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Tag: science

Powerful Bipartisan Committee Probes Serious Flaws in FBI Lab Research

By Steve Neavling
ticklethewire.com

A powerful bi-partisan House committee is investigating serious flaws found in FBI labs, McClatchy reports. 

Leaders of the House Oversight and Government Reform Committee voiced “grave concern” about recent discoveries that the FBI came to erroneous conclusions on hair analysis that ended up being far from perfect.

“The scope of this catastrophe is almost impossible to believe,” wrote Rep. Jason Chaffetz, R-Utah, and Rep. Elijah E. Cummings, D-Md., adding that the recent discoveries are “shocking and obviously unacceptable.”

The lawmakers want to meet with Comey by May 22 for a hearing to determine how much he knew about the errors and when he found out.

The committee’s actions come on the heels of testimony that showed that at least 90% of the hair analysis cases analyzed by the FBI contained erroneous statements.

“We need to understand more about these cases,” Chaffetz and Cummings wrote.

Last month, Amy Hess, the executive assistant director of the FBI’s Science and Technology Branch, emphasized that the Justice Department and the FBI are “committed to ensuring that affected defendants are notified of past errors and that justice is done in every instance.”

GAO to Examine Science Behind Anthrax Investigation; Some Still Skeptical

Anthrax Suspect Bruce Ivins

Anthrax Suspect Bruce Ivins

By Allan Lengel
ticklethewire.com

By the FBI’s account, the anthrax case that triggered a wave of panic in this nation in 2001 with the death of five people, has been solved.

But not all are as convinced as the FBI that the real culprit is government scientist Bruce Ivins, who committed suicide in July 2008 before authorities could charge him.

So, as a result of a request by one skeptic, Rep. Rush Holt (D-N.J.), the Government Accountability Office will exam the science behind the FBI’s conclusion that Ivins was the guy, reporter Evan Perez writes in the Wall Street Journal.

The Journal noted that a separate review of the FBI’s work by the National Academy of Scientists will likely be wrapped up this fall.

FBI Appoints Ernest Reith to Science and Technology Branch

Ernest Reith/fbi photo

Ernest Reith/fbi photo

By Allan Lengel
ticklethewire.com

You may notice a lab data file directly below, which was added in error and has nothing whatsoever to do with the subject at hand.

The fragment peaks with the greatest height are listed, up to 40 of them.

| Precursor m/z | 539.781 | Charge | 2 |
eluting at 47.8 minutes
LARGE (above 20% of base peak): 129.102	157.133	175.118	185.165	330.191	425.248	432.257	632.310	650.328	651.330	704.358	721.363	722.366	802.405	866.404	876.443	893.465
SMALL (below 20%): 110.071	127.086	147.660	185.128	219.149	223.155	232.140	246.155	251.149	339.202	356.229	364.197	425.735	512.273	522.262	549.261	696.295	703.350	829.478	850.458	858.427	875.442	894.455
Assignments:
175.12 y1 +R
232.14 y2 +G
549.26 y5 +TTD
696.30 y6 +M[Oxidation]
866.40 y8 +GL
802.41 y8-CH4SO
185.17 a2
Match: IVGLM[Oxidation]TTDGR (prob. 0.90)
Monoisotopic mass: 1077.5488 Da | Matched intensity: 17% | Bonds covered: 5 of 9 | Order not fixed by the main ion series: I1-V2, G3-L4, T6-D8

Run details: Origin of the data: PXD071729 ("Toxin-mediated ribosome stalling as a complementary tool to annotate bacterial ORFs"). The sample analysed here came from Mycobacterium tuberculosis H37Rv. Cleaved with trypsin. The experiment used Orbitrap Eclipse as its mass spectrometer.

WASHINGTON — Ernest Reith has been named associate executive assistant director of the FBI’s Science and Technology Branch.

The FBI said Reith started his career in 1985 as a regional analyst at the Defense Mapping Agency (DMA) in St. Louis, Missouri “where he developed and maintained geospatial intelligence databases of the Eastern Pacific Rim.”

He briefly entered private industry and later returned to DMA. Eventually, from 2007 to 2010, he served as the deputy director of InnoVision and was responsible for the day-to-day management of the National Geospatial-Intelligence Agency.

To read the press release click here.

Panel Dissecting Science in Anthrax Case One Year After Suspect Killed Himself

Suspect Bruce Ivins
Suspect Bruce Ivins

Bruce Ivins was named the sole suspect, but not everyone is convinced of that. The question is will the review of the science in the case shed some light on Ivins? It would be nice if it did.

By Dan Vergano
USA TODAY
WASHINGTON — A year and a day after the death of anthrax mailing suspect Bruce Ivins, a panel met here at the National Academy of Sciences to dissect the investigative science behind the FBI case against him.

“The committee will only review and assess the scientific information,” said Alice Gast of Lehigh University, head of the review panel. “We will offer no view on the guilt or innocence of any person or persons.”

Just such questions, however, surround the still-open case, said Rep. Rush Holt, D-N.J., who spoke before the panel, which met Thursday and Friday.

“This was the only documented bioterror attack on the U.S.,” Holt said. “Simply stated, the government suffers from a credibility gap that raises questions about the guilt of Dr. Ivins.”

An anthrax vaccine researcher at the United States Army Medical Research Institute for Infectious Diseases in Frederick, Md., Ivins died of a drug overdose July 29, 2008.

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